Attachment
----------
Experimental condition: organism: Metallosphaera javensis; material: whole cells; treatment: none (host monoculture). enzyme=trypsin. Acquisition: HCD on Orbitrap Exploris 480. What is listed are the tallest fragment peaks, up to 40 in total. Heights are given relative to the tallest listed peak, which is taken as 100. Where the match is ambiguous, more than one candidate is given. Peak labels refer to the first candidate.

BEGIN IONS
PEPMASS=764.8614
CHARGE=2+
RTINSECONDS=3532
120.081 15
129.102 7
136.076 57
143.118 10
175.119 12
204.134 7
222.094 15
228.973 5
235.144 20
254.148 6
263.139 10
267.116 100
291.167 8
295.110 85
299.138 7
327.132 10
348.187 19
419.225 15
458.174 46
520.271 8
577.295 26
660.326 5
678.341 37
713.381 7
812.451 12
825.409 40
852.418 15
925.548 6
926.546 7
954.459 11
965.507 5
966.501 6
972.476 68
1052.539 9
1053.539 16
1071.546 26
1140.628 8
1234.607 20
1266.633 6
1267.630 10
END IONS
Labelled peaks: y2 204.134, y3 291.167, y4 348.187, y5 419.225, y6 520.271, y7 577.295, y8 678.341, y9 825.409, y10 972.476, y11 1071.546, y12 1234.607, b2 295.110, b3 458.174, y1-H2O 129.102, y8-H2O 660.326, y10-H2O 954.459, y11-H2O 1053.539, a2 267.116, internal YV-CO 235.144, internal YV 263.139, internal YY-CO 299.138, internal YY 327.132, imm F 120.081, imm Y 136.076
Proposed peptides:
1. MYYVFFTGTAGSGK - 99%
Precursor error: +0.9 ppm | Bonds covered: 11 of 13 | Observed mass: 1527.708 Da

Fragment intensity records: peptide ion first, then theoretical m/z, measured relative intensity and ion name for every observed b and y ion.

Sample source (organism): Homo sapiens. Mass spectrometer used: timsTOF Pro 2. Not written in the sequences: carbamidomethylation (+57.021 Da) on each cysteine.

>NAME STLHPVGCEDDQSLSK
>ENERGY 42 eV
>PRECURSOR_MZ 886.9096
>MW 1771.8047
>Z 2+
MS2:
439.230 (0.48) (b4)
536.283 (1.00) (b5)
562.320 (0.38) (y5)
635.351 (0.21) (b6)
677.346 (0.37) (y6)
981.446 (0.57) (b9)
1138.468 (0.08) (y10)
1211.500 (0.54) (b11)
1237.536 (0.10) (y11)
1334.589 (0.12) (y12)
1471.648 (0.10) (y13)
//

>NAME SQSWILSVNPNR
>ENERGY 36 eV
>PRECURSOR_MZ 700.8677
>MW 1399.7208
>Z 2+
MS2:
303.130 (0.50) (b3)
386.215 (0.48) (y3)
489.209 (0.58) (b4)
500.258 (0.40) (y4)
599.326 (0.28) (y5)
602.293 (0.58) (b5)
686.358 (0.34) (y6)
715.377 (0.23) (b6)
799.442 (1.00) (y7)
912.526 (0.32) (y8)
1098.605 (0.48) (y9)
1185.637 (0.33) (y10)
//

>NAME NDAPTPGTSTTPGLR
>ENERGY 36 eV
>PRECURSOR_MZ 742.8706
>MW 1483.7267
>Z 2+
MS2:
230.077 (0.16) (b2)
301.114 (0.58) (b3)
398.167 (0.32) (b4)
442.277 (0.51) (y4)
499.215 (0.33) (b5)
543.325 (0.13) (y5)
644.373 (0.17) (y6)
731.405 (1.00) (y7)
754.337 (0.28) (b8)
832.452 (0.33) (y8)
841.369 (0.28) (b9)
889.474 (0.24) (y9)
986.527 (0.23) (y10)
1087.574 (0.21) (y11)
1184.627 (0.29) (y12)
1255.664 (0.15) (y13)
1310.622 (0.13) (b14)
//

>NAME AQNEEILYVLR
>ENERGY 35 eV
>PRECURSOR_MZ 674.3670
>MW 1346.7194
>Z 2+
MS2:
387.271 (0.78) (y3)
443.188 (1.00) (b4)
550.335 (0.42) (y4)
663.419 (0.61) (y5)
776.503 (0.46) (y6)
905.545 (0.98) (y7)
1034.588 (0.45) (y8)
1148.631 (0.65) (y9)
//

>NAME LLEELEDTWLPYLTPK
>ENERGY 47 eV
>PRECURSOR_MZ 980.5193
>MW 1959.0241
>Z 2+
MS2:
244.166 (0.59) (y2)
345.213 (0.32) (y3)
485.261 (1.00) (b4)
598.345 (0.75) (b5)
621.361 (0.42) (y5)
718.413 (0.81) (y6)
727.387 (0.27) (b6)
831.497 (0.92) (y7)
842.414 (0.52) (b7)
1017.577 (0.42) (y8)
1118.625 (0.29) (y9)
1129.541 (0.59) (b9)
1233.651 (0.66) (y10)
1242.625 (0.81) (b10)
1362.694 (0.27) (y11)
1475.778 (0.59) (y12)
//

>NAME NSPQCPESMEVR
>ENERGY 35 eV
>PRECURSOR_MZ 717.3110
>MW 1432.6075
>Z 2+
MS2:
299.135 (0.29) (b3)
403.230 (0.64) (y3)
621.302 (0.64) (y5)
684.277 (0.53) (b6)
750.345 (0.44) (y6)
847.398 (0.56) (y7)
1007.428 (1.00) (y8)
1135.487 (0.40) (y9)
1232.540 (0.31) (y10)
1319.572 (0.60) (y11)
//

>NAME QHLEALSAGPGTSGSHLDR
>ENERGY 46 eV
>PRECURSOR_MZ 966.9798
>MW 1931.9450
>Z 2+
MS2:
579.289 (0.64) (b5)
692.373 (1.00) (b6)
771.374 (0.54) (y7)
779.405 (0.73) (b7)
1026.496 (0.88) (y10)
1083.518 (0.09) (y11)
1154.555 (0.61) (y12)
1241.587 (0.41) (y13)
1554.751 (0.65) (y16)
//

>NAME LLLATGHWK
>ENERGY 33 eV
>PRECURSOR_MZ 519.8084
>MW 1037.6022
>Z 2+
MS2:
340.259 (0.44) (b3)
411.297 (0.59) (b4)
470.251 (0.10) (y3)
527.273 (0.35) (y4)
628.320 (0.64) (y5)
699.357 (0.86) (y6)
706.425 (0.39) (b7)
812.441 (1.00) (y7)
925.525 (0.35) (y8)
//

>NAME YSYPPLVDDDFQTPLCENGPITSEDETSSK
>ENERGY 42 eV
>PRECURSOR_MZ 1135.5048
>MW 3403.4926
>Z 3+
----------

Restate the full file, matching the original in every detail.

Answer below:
Experimental condition: organism: Metallosphaera javensis; material: whole cells; treatment: none (host monoculture). enzyme=trypsin. Acquisition: HCD on Orbitrap Exploris 480. What is listed are the tallest fragment peaks, up to 40 in total. Heights are given relative to the tallest listed peak, which is taken as 100. Where the match is ambiguous, more than one candidate is given. Peak labels refer to the first candidate.

BEGIN IONS
PEPMASS=764.8614
CHARGE=2+
RTINSECONDS=3532
120.081 15
129.102 7
136.076 57
143.118 10
175.119 12
204.134 7
222.094 15
228.973 5
235.144 20
254.148 6
263.139 10
267.116 100
291.167 8
295.110 85
299.138 7
327.132 10
348.187 19
419.225 15
458.174 46
520.271 8
577.295 26
660.326 5
678.341 37
713.381 7
812.451 12
825.409 40
852.418 15
925.548 6
926.546 7
954.459 11
965.507 5
966.501 6
972.476 68
1052.539 9
1053.539 16
1071.546 26
1140.628 8
1234.607 20
1266.633 6
1267.630 10
END IONS
Labelled peaks: y2 204.134, y3 291.167, y4 348.187, y5 419.225, y6 520.271, y7 577.295, y8 678.341, y9 825.409, y10 972.476, y11 1071.546, y12 1234.607, b2 295.110, b3 458.174, y1-H2O 129.102, y8-H2O 660.326, y10-H2O 954.459, y11-H2O 1053.539, a2 267.116, internal YV-CO 235.144, internal YV 263.139, internal YY-CO 299.138, internal YY 327.132, imm F 120.081, imm Y 136.076
Proposed peptides:
1. MYYVFFTGTAGSGK - 99%
Precursor error: +0.9 ppm | Bonds covered: 11 of 13 | Observed mass: 1527.708 Da

Fragment intensity records: peptide ion first, then theoretical m/z, measured relative intensity and ion name for every observed b and y ion.

Sample source (organism): Homo sapiens. Mass spectrometer used: timsTOF Pro 2. Not written in the sequences: carbamidomethylation (+57.021 Da) on each cysteine.

>NAME STLHPVGCEDDQSLSK
>ENERGY 42 eV
>PRECURSOR_MZ 886.9096
>MW 1771.8047
>Z 2+
MS2:
439.230 (0.48) (b4)
536.283 (1.00) (b5)
562.320 (0.38) (y5)
635.351 (0.21) (b6)
677.346 (0.37) (y6)
981.446 (0.57) (b9)
1138.468 (0.08) (y10)
1211.500 (0.54) (b11)
1237.536 (0.10) (y11)
1334.589 (0.12) (y12)
1471.648 (0.10) (y13)
//

>NAME SQSWILSVNPNR
>ENERGY 36 eV
>PRECURSOR_MZ 700.8677
>MW 1399.7208
>Z 2+
MS2:
303.130 (0.50) (b3)
386.215 (0.48) (y3)
489.209 (0.58) (b4)
500.258 (0.40) (y4)
599.326 (0.28) (y5)
602.293 (0.58) (b5)
686.358 (0.34) (y6)
715.377 (0.23) (b6)
799.442 (1.00) (y7)
912.526 (0.32) (y8)
1098.605 (0.48) (y9)
1185.637 (0.33) (y10)
//

>NAME NDAPTPGTSTTPGLR
>ENERGY 36 eV
>PRECURSOR_MZ 742.8706
>MW 1483.7267
>Z 2+
MS2:
230.077 (0.16) (b2)
301.114 (0.58) (b3)
398.167 (0.32) (b4)
442.277 (0.51) (y4)
499.215 (0.33) (b5)
543.325 (0.13) (y5)
644.373 (0.17) (y6)
731.405 (1.00) (y7)
754.337 (0.28) (b8)
832.452 (0.33) (y8)
841.369 (0.28) (b9)
889.474 (0.24) (y9)
986.527 (0.23) (y10)
1087.574 (0.21) (y11)
1184.627 (0.29) (y12)
1255.664 (0.15) (y13)
1310.622 (0.13) (b14)
//

>NAME AQNEEILYVLR
>ENERGY 35 eV
>PRECURSOR_MZ 674.3670
>MW 1346.7194
>Z 2+
MS2:
387.271 (0.78) (y3)
443.188 (1.00) (b4)
550.335 (0.42) (y4)
663.419 (0.61) (y5)
776.503 (0.46) (y6)
905.545 (0.98) (y7)
1034.588 (0.45) (y8)
1148.631 (0.65) (y9)
//

>NAME LLEELEDTWLPYLTPK
>ENERGY 47 eV
>PRECURSOR_MZ 980.5193
>MW 1959.0241
>Z 2+
MS2:
244.166 (0.59) (y2)
345.213 (0.32) (y3)
485.261 (1.00) (b4)
598.345 (0.75) (b5)
621.361 (0.42) (y5)
718.413 (0.81) (y6)
727.387 (0.27) (b6)
831.497 (0.92) (y7)
842.414 (0.52) (b7)
1017.577 (0.42) (y8)
1118.625 (0.29) (y9)
1129.541 (0.59) (b9)
1233.651 (0.66) (y10)
1242.625 (0.81) (b10)
1362.694 (0.27) (y11)
1475.778 (0.59) (y12)
//

>NAME NSPQCPESMEVR
>ENERGY 35 eV
>PRECURSOR_MZ 717.3110
>MW 1432.6075
>Z 2+
MS2:
299.135 (0.29) (b3)
403.230 (0.64) (y3)
621.302 (0.64) (y5)
684.277 (0.53) (b6)
750.345 (0.44) (y6)
847.398 (0.56) (y7)
1007.428 (1.00) (y8)
1135.487 (0.40) (y9)
1232.540 (0.31) (y10)
1319.572 (0.60) (y11)
//

>NAME QHLEALSAGPGTSGSHLDR
>ENERGY 46 eV
>PRECURSOR_MZ 966.9798
>MW 1931.9450
>Z 2+
MS2:
579.289 (0.64) (b5)
692.373 (1.00) (b6)
771.374 (0.54) (y7)
779.405 (0.73) (b7)
1026.496 (0.88) (y10)
1083.518 (0.09) (y11)
1154.555 (0.61) (y12)
1241.587 (0.41) (y13)
1554.751 (0.65) (y16)
//

>NAME LLLATGHWK
>ENERGY 33 eV
>PRECURSOR_MZ 519.8084
>MW 1037.6022
>Z 2+
MS2:
340.259 (0.44) (b3)
411.297 (0.59) (b4)
470.251 (0.10) (y3)
527.273 (0.35) (y4)
628.320 (0.64) (y5)
699.357 (0.86) (y6)
706.425 (0.39) (b7)
812.441 (1.00) (y7)
925.525 (0.35) (y8)
//

>NAME YSYPPLVDDDFQTPLCENGPITSEDETSSK
>ENERGY 42 eV
>PRECURSOR_MZ 1135.5048
>MW 3403.4926
>Z 3+